Personally, I think it's impossible for a computer to achieve self-awareness. Consider the Turing test, in which a computer is challenged to imitate a human in conversation. I actually wrote a computer program to mimic human interaction back when I was in high school, modeling it on the famous ELIZA program, which was supposed to imitate a psychotherapist. The remarkable thing is not that I did this back in the 1970s, writing in BASIC, but that I actually saved the output for 40 years. So here's an excerpt from my conversation with my own computer program. You'll see that the computer displays a bit of an adolescent male perspective.. The computer responses are in italics:
Computer: Welcome to my office. What is bothering you?
Me: I have these weird dreams.
Would you like to discuss dreams?
Because I have weird dreams.
Why do you keep talking about dreams?
Because they bother me.
I'd like to talk about dreams.
Good. Say something intelligent for a change.
I'm tired of talking to you.
Why to you want to talk about me?
People like you should be locked up.
You are a mere computer and have bad judgment.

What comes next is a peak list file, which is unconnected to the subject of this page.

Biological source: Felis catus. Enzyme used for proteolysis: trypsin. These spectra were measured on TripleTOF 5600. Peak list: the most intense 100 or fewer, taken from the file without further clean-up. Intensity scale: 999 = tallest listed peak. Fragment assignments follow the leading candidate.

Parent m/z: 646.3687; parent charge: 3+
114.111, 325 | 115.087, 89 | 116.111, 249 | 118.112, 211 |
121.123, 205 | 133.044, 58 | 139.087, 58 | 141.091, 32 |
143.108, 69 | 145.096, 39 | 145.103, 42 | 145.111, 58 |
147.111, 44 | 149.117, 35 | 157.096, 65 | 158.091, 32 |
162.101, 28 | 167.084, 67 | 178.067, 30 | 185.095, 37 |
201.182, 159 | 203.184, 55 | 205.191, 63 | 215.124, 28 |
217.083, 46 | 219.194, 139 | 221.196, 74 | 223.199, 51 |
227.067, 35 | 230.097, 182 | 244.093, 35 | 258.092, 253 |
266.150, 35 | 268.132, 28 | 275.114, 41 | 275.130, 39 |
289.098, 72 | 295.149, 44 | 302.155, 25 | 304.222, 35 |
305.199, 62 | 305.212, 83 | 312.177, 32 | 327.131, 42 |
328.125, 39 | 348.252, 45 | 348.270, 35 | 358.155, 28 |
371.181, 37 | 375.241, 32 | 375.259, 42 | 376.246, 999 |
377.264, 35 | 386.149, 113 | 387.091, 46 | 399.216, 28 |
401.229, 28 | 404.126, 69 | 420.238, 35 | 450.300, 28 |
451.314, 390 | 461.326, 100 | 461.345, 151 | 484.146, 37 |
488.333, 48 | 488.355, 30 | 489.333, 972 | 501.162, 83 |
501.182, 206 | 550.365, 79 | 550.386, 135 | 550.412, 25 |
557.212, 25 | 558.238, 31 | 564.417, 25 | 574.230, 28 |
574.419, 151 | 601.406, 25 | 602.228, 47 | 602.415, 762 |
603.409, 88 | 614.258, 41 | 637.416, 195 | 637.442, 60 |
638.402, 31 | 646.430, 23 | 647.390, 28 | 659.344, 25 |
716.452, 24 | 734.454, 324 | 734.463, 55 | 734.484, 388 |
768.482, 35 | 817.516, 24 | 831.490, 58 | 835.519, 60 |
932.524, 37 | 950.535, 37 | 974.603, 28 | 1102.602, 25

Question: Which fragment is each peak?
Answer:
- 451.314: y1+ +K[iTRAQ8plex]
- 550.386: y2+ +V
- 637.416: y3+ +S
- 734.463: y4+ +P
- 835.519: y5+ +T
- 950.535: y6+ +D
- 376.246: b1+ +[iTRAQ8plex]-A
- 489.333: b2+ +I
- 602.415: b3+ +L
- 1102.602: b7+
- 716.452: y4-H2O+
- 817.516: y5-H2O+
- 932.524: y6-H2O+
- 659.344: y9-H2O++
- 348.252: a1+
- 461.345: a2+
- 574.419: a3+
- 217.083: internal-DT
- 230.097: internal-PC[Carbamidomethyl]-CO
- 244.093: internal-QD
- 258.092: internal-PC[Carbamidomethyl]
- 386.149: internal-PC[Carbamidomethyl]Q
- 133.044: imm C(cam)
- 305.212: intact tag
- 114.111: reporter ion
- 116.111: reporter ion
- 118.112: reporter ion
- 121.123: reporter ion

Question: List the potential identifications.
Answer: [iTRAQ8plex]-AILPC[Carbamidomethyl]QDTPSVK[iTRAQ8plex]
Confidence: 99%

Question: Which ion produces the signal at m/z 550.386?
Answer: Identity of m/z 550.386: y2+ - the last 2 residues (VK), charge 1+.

Would you like to discuss computers?
Yes. Do computers have feelings?
That's an interesting question. What made you think of it?
Since you are a computer, you should know the answer.
I'd rather talk about computers than my answer.
What's that supposed to mean?
Why do you ask such a question?
You are so stupid.
I am not!!
Yes, you are stupid.
Yes, you are stupid, too.
I'm tired of talking.
I really don't think that you are.
How would you know?
I'm asking the questions around here, not you.
Pretty convincing, eh? Well, maybe not. But it's easy to extrapolate to a much more competent program, one that really can carry on a convincing conversation. (Check out, for instance, Cleverbot).
So I know from experience that you can simply program a computer to insist that it is, indeed, self-aware, when it is no more than a predetermined system of instructions. (I realize that neural nets, like those used by AlphaGo, are a bit more subtle, but that's a discussion for another day).
I also wrote a chess program when I was in college, but it had one peculiarity -- it cheated. One time I checkmated it with my queen. Instead of conceding defeat, the computer moved a piece on the other side of the board, and when I printed out the new configuration of chess pieces, the queen had simply vanished. A computer capable of dishonesty! How much more human can you get than that? But of course it turned out to just be a bug in the program.
So there's pretty much no test or criterion that would convince me that a computer has achieved consciousness. No matter how much the computer protests that it really is self-aware, I will happily pull its plug.
Note to our future digital overlords: I was only kidding...